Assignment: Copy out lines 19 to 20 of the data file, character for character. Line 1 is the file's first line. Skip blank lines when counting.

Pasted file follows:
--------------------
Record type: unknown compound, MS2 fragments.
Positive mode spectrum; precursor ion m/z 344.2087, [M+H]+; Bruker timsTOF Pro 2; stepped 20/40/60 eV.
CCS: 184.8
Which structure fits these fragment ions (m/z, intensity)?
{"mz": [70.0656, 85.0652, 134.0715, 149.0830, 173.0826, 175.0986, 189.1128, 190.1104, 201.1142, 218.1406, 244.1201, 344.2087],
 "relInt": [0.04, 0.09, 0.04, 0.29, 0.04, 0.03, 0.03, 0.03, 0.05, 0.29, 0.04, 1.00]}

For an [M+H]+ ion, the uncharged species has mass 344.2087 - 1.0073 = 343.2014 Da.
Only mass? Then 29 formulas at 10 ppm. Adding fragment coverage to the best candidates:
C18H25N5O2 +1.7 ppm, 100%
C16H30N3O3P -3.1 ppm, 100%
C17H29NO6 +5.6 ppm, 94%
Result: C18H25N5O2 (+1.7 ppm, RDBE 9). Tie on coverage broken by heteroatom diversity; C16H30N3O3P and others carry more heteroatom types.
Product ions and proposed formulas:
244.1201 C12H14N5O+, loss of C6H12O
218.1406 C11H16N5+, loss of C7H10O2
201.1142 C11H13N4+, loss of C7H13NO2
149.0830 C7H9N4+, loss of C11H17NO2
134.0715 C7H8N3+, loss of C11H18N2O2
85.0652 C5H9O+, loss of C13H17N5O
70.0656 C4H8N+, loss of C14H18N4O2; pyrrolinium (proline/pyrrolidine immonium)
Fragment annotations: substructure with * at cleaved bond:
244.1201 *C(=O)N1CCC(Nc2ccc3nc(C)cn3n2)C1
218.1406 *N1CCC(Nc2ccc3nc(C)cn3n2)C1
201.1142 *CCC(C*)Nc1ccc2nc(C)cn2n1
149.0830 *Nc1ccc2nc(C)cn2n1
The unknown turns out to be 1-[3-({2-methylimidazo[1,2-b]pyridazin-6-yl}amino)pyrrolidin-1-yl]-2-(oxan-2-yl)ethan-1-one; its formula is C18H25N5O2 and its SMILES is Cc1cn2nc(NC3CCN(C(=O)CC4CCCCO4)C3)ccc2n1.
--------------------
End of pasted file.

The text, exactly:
85.0652 C5H9O+, loss of C13H17N5O
70.0656 C4H8N+, loss of C14H18N4O2; pyrrolinium (proline/pyrrolidine immonium)